Best Reads This Summer

On behalf of The Read Renée Lang talked to four booksellers about their picks for summer reading a little less than six weeks before Christmas.

Arty Bees, Wellington

First up was Matt Morris (pictured below)  from Wellington’s Arty Bees.

  

Matt has run the shop for 18 years and although Arty Bees carries a wide range of stock, much of Matt’s expertise lies in his specialised knowledge of the science fiction/fantasy genre. And after talking to him I’d guess that what he doesn’t know about the genre is probably not worth knowing, anyway.

So if you share his passion, make a note of the following 14 titles.

Dance with Dragons by George RR Martin (Matt says they’ve sold 100 copies of this in hardback over the last couple of months).

Wise Man’s Fear by Patrick Rothfuss. Each of these is the next book in its particular series and thus eagerly anticipated by keen readers.

Prince of Thorns by Mark Lawrence: looking for a gruesome hack’n’slash fantasy novel? Then Mark Lawrence is your man …

Rivers of London and Moon Over Soho are two new titles this year by Ben Aaronovitch. The first two in a modern urban fantasy series, they feature a combination of magic and the Metropolitan Police Force.

Phoenix Rising by Philippa Ballantine: this novel falls into the steampunk (Victorian technology) subcategory of fantasy fiction and will probably appeal more to women.

Heroes by Joe Abercrombie is another hack’n’slash fantasy novel, then there is Reamde by Neil Stephenson – ‘a huge book’, according to Matt, and an intellectually challenging one.

Rule 34 by Charles Stross: a particularly prophetic novel set 20 years into the future that, among other things, tells of banks being held ethically accountable for their actions (sound familiar, anyone?).

As for bestsellers, Snuff has been incredibly popular for this particular bookshop, not least because Terry Pratchett has kept his legions of fans waiting for this next book in the series. The same principle applies to Kings of the North, by Elizabeth Moon, which is the second volume of a new series, also eagerly awaited by Moon’s fans.

Unity Books, Auckland

Our conversation with Lily Richards - pictured right -(who freely admits to a strong predilection for non-fiction), from Unity Books in Auckland, reaped some rich non-fiction pickings in terms of her recommended summer reading list, which it should be noted, is not in any particular order and includes books published last year as well as 2011.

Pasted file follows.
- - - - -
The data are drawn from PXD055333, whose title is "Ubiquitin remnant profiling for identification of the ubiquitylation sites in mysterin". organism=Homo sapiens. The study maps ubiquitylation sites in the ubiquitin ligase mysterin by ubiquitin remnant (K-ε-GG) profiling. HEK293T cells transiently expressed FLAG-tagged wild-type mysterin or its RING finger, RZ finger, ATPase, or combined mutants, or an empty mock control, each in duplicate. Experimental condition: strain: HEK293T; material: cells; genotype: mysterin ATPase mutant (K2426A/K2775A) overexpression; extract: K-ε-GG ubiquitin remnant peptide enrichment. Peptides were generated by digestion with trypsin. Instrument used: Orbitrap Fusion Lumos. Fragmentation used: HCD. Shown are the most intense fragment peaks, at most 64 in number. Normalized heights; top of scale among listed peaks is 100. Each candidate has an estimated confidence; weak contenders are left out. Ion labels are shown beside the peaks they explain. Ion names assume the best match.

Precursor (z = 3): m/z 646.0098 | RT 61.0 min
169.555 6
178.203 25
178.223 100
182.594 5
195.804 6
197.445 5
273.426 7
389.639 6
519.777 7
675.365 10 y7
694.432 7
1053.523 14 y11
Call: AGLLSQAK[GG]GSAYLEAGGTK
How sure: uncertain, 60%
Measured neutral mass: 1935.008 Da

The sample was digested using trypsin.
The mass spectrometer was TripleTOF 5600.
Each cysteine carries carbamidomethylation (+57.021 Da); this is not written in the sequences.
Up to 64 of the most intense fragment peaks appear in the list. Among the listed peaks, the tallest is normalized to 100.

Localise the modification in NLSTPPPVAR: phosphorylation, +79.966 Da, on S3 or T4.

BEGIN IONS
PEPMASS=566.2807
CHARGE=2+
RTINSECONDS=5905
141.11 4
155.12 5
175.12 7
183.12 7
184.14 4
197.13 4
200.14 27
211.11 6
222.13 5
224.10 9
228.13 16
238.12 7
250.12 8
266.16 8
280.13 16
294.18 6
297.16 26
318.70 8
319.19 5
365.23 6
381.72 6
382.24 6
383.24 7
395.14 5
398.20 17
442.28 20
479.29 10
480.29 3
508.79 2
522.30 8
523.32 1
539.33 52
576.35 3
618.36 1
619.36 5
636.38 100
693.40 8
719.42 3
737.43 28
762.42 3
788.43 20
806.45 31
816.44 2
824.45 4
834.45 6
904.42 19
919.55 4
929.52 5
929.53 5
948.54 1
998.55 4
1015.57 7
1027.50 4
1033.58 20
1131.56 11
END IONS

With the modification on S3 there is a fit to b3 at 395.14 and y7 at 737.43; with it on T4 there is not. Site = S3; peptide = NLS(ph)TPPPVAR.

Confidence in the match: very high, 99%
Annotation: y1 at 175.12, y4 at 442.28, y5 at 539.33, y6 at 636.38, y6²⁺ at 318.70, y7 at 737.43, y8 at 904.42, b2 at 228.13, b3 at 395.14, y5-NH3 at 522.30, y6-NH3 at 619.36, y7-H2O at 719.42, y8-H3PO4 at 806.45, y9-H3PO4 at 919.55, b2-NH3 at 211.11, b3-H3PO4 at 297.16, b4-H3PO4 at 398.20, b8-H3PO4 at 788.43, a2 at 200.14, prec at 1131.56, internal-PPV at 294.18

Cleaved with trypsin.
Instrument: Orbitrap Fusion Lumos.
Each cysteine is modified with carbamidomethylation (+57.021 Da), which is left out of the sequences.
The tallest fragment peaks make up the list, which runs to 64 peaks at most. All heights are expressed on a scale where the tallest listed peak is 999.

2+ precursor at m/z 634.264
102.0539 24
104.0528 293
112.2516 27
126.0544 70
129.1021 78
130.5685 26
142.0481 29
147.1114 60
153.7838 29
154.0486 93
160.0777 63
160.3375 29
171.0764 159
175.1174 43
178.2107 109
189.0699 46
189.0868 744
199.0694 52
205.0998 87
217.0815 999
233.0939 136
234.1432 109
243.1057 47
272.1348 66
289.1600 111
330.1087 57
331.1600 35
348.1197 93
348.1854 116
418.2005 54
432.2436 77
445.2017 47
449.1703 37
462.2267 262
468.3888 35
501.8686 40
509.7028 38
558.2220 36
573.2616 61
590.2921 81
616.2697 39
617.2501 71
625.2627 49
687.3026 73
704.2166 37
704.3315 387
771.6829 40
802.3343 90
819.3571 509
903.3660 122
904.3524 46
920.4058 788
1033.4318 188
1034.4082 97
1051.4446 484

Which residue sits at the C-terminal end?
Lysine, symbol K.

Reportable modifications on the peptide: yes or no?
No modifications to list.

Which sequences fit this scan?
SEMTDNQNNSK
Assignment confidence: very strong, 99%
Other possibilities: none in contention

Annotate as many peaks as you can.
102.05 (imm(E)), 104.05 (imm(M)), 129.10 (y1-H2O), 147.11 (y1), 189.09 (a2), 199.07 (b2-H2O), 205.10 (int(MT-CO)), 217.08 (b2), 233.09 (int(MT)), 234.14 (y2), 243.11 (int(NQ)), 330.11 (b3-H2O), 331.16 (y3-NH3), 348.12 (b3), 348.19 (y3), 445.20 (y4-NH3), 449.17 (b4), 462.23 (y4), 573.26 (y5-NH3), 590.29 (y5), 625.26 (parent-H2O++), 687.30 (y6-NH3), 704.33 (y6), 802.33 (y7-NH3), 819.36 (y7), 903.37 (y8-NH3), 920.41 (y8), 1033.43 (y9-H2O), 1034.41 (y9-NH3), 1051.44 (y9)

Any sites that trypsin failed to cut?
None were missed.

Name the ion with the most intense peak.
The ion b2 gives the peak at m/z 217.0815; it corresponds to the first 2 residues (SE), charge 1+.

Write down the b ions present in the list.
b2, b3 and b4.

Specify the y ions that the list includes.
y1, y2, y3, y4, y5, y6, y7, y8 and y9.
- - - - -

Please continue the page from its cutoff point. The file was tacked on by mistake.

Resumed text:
It starts with River Cottage Veg Every Day by Hugh Fearnley-Whittingstall, which Lily as a vegetarian herself highly recommends. For anyone finding it hard to imagine the meat-oriented River Cottage hero turning his back on meat, Lily suggests they read the Guardian interview with FW in which he expands on his new vegetarian leaning.

Next is Far Out Isn’t Far Enough by Tomi Ungerer, a French children’s book illustrator who after living in New York during the 1970s decides with his wife to move to a strange small community ‘in the middle of nowhere’, which at that time was quite an unusual move. They live without electricity, grow and kill their own food – and the book is an account of that time. ‘It’s a beautiful kind of journal / kind of story / kind of poetry book, which he illustrates throughout’ says Lily. “A beautiful gift book.’

Joan Didion’s Blue Nights is, says Lily, ‘kind of bleak, but I love how you can read it without having read The Year of Magical Thinking. There’s a lot about her role as mother, and about what it is for her to age and her understanding of life … an extraordinary read.’

The Young Romantics: The Tangled Lives of English Poetry's Greatest Generation by Daisy Hay is not, Lily hastens to explain, some kind of chick lit given its ‘ladycentric’ cover. Rather, it started life as a thesis and now as a book is effectively a group biography of the second generation of British romantic poets (Byron, Shelley, Keats and Mary Shelley and their circle). ‘She [Hay] makes a really good case for how they were the first people to really push friendships as informative to creative understanding; some of their best works were written because of their relationships with each other.’

Maphead by Ken Jennings ‘charts the wide weird world of geography wonks’ and looks at the history of maps from many different angles, including a story about a high society New York gentleman who made a small fortune by stealing a significant number of ancient maps from various libaries. ‘It’s a very broad look at maps, a real map lover’s perspective,’ says Lily.

The Children’s Bookshop, Kilbirnie